A few days past, I stepped into my town’s city council chambers to a sea of “Make America Great Again” hats and signs against “illegal aliens.” The council was meeting to decide whether the city would, in a largely symbolic gesture, oppose the idea of the Sanctuary City bill and sign onto the amicus brief suing the state.
One after one after one, men and women stood at the podium facing the council, donning red hats, draped in American flags, and snarled abuses about criminality and violence, about illegal aliens and rapists—the same vitriolic language espoused by the president. Those in favor of the bill were outnumbered, and a gentleman in the seat next to me would regularly turn to my mother and I to record our reactions to the vitriol—my mother, being a hijabi, was an easy target. If eyes are the window into the soul, and racism is a malignancy within it, those windows showed very clearly what was in front of us; I refuse to believe that the council members did not see it. As the night wore on, one line kept returning to me from Terrance Hayes, sitting at the edge of my tongue, that I wanted to yell: “May all the gold you touch burn, rot & rust.” It sat in my mouth, and I wished I could let it fly.
In a section of The Diary of a Bad Year called “On the Curse,” J.M. Coetzee meditates on how the fear of a curse is very integral to American literature, becoming in fact the central theme of Faulkner: “The theft of land from the Indians or the rape of slave women comes back in unforeseen form, generations later, to haunt the oppressor.” This idea of a curse, a uniquely American curse, is an anxiety reflected even earlier in Nathaniel Hawthorne:
I know not whether these ancestors of mine bethought themselves to repent and ask pardon of heaven for their cruelties; or whether they are now groaning under the heavy consequences of them in another state of being. At all events, I, the present writer as their representative hereby take shame upon myself for their sakes and pray that any curse incurred by them—as I have heard, the dreary and unprosperous condition of the race, for many a long year back would argue to exist—may now be henceforth removed.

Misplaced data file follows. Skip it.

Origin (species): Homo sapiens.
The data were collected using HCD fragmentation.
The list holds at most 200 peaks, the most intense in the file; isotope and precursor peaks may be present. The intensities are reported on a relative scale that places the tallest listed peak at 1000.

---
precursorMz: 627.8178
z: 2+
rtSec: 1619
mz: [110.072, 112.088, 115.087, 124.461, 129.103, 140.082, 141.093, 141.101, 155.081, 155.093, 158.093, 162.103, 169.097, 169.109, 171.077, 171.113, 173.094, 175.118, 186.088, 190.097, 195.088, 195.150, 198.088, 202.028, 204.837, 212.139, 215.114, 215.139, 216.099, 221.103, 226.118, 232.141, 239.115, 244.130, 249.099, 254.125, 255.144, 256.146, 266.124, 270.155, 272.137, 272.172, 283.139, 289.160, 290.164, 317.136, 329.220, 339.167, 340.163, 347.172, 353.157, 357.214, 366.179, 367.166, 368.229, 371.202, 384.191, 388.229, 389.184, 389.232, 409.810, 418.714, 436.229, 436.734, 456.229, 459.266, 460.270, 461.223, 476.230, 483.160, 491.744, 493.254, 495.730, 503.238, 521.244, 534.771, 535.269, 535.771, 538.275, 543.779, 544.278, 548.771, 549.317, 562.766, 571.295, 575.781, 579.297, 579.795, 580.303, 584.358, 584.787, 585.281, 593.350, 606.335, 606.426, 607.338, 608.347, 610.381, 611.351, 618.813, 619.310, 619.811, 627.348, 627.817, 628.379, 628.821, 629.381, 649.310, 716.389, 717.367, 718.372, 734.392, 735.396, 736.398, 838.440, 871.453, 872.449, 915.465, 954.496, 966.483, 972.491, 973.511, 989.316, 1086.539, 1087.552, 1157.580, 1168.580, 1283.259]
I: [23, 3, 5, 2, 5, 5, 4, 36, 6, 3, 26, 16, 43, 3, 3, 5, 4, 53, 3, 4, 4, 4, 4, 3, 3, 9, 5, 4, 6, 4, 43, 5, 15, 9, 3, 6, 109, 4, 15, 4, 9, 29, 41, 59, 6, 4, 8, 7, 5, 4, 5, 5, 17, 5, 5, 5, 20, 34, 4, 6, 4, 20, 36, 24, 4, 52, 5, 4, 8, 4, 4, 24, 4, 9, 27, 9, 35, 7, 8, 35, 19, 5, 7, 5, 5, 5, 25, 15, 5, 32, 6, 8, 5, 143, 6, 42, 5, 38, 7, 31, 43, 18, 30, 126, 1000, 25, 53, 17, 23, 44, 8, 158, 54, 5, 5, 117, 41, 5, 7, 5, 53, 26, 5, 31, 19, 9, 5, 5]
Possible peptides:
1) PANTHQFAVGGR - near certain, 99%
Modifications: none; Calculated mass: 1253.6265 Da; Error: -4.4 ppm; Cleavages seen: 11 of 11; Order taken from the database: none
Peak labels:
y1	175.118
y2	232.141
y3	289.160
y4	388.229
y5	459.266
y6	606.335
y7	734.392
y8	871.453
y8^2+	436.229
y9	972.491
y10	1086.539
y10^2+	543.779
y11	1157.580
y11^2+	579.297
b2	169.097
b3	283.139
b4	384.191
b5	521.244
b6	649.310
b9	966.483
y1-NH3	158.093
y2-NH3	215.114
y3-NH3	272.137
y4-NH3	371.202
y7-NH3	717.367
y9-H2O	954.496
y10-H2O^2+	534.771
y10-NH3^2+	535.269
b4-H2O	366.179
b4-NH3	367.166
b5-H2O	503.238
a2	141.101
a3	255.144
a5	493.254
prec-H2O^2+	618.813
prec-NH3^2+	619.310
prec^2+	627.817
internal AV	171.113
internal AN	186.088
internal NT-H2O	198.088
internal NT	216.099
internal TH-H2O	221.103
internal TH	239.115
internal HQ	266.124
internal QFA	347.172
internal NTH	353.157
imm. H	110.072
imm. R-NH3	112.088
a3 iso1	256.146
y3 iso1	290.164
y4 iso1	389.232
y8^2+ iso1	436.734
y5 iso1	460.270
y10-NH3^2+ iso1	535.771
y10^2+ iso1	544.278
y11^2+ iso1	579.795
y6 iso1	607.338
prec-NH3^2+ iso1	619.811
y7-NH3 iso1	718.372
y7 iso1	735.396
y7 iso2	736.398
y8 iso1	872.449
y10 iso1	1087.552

Even from D.H. Lawrence: “One day the demons of America must be placated, the ghosts must be appeased, the spirit of place atoned for. Then the true passionate love for American soil will appear. As yet, there is too much menace in the landscape.” A question: the ghosts of whom?
By this point, it may be redundant to claim that the idea of an American curse is integrally bound up with race, with the machinery of its violence, and the way it occurs in any contemplation of whiteness. Now read:
America, you just wanted change is all, a return
To the kind of awe experienced after beholding a reign
Of gold. A leader whose metallic narcissism is a reflection
Of your own. You share a fantasy with Trinidad
James, who said, “Gold all in my chain, gold all in my ring,
Gold all in my watch” & if you know what I’m talking
About, your gold is the yellow of “Lemonade” by Gucci
Mane: “Yellow rims, yellow big booty, yellow bones,
Yellow Lambs, yellow MP’s, yellow watch.” Like no
Culture before us, we relate the way the descendants
Of the raped relate to the descendants of their rapists.
May your restlessness come at last to rest, constituents
Of Midas. I wish you the opposite of what Neruda said
Of lemons. May all the gold you touch burn, rot & rust.